Up: Utilities


5.1 Invoking guix-build

The guix-build command builds packages or derivations and their dependencies, and prints the resulting store paths. It is mainly useful for distribution developers. The general syntax is:

     guix-build options package-or-derivation...

package-or-derivation may be either the name of a package found in the software distribution such as coreutils, or a derivation such as /nix/store/xxx-coreutils-8.19.drv. Alternatively, the --expression option may be used to specify a Scheme expression that evaluates to a package; this is useful when disambiguation among several same-named packages or package variants is needed.

The options may be zero or more of the following:

--expression=expr
-e expr
Build the package expr evaluates to.

For example, expr may be (@ (distro packages guile) guile-1.8), which unambiguously designates this specific variant of version 1.8 of Guile.

--source
-S
Build the packages' source derivations, rather than the packages themselves.

For instance, guix-build -S gcc returns something like /nix/store/xxx-gcc-4.7.2.tar.bz2, which is GCC's source tarball.

--system=system
-s system
Attempt to build for system—e.g., i686-linux—instead of the host's system type.

An example use of this is on Linux-based systems, which can emulate different personalities. For instance, passing --system=i686-linux on an x86_64-linux system allows users to build packages in a complete 32-bit environment.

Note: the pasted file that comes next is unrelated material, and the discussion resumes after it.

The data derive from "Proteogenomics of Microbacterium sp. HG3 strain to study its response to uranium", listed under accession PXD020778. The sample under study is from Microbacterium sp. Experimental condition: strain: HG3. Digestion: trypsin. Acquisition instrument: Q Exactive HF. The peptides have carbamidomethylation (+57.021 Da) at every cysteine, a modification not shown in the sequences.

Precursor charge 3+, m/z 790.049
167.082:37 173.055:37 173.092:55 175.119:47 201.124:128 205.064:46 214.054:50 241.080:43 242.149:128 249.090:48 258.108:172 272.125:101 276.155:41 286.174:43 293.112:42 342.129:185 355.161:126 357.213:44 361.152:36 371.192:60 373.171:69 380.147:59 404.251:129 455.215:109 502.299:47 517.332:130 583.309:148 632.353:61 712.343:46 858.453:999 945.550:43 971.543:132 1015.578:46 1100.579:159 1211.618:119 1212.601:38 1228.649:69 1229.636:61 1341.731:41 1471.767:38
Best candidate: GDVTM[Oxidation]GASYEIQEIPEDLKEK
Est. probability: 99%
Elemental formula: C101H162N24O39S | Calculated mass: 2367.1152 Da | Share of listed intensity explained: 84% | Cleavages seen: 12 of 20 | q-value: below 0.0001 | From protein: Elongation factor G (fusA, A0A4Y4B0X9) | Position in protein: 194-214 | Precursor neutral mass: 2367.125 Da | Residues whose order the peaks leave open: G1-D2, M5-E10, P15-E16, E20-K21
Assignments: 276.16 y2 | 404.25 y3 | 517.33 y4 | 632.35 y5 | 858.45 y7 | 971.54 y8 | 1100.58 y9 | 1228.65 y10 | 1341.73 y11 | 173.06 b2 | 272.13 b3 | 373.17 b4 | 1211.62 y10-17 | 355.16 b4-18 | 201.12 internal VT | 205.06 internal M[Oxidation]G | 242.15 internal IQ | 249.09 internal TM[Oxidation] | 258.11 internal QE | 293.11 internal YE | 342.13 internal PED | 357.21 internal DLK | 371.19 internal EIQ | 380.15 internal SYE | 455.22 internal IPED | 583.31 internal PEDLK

--derivations
-d
Return the derivation paths, not the output paths, of the given packages.
--keep-failed
-K
Keep the build tree of failed builds. Thus, if a build fail, its build tree is kept under /tmp, in a directory whose name is shown at the end of the build log. This is useful when debugging build issues.
--dry-run
-n
Do not build the derivations.
--no-substitutes
Build instead of resorting to pre-built substitutes.
--cores=n
-c n
Allow the use of up to n CPU cores for the build. The special value 0 means to use as many CPU cores as available.
--root=file
-r file
Make file a symlink to the result, and register it as a garbage collector root.
--verbosity=level
Use the given verbosity level. level must be an integer between 0 and 5; higher means more verbose output. Setting a level of 4 or more may be helpful when debugging setup issues with the build daemon.

Behind the scenes, guix-build is essentially an interface to the package-derivation procedure of the (guix packages) module, and to the build-derivations procedure of the (guix store) module.